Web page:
#3 – Making Excuses

It can be tempting to use excuses for why you are underprepared or why you are having difficulty getting through a portion of your presentation, such as not enough sleep or you are feeling ill. However, your audience doesn’t want to feel sorry for you; they want to hear what you have to offer them. If you spend your time making excuses, you are less likely to achieve sales through your presentation.

Your customers are there because you have something they need or want. When you talk about yourself, you aren’t filling that need. Therefore, it is best to forego the excuses and focus more on the job you set out to do. Chances are people aren’t going to notice you are tired or don’t feel well unless you point it out anyway. The important thing is to act like you are happy to be sharing this important information with your audience.

#4 – Reading Your Slides

Some people use their slides as their presentation notes. They don’t provide any additional information than what is on the slides. However, this is a big mistake. When your audience notices you are simply reading your slides, they will wonder why you are even there. After all, they are perfectly capable of reading the slides for themselves.

While you can certainly use your slides to guide you, it is important to only include a basic outline to your slides. Save the details for your own speaking. Provide all the critical information your audience needs to know verbally to elaborate on the bullet points on your slides. For the most effective slides include:

  • Up to three bullet points per slide
  • One line per bullet point
  • 28 point or larger font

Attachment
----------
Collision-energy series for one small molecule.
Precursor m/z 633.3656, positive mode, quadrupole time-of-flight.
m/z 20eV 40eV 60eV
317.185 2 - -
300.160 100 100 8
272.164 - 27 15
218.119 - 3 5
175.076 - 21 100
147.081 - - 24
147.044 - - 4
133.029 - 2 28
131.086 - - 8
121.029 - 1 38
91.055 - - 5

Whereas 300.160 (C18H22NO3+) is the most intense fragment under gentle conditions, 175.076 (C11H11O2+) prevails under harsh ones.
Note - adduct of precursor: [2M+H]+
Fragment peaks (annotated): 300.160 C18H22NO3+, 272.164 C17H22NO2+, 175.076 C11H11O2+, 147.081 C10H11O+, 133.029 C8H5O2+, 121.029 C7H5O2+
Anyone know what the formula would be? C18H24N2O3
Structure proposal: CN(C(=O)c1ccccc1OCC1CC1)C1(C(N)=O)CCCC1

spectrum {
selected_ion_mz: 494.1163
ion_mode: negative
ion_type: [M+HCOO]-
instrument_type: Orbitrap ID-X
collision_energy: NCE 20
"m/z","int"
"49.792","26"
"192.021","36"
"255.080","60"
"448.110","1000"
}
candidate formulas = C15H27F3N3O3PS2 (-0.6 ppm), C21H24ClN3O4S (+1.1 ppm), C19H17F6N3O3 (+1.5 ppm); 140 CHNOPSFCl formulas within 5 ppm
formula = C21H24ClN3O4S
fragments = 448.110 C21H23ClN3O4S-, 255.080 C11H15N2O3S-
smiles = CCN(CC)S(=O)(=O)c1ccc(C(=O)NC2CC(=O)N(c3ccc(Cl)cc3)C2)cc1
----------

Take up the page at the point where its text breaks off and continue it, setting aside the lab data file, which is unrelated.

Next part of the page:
• No more than five slides for each 20 minutes of your presentation
  • Use graphics and pictures to illustrate your slides

Also, it is important to organize your slides so you address the client’s problems and needs early in the presentation. Your marketing tactics should be saved for the end of the presentation. It is critical for you to show your customers that you care about their needs and convince them you are the one who can help them. They don’t want to spend the entire presentation listening to you brag about your company.

#5 – Lacking a Smile

Your goal as a salesperson is to make your audience feel better about themselves and their problem because of your presentation. If you aren’t smiling and excited about what you are presenting, it will be difficult for your audience to get excited.

Therefore, you need to make an effort to smile through the presentation, though you must be careful not to give the appearance of a forced smile. A positive attitude will provide you with better results than a neutral or negative demeanor.

#6 – Turning Your Back

Turning around and talking with your back to the audience provides an unprofessional impression to your audience. It also indicates you are reading from your slides instead of presenting the information naturally. Turning your back can also be considered rude, making it critical to never do this in front of your audience.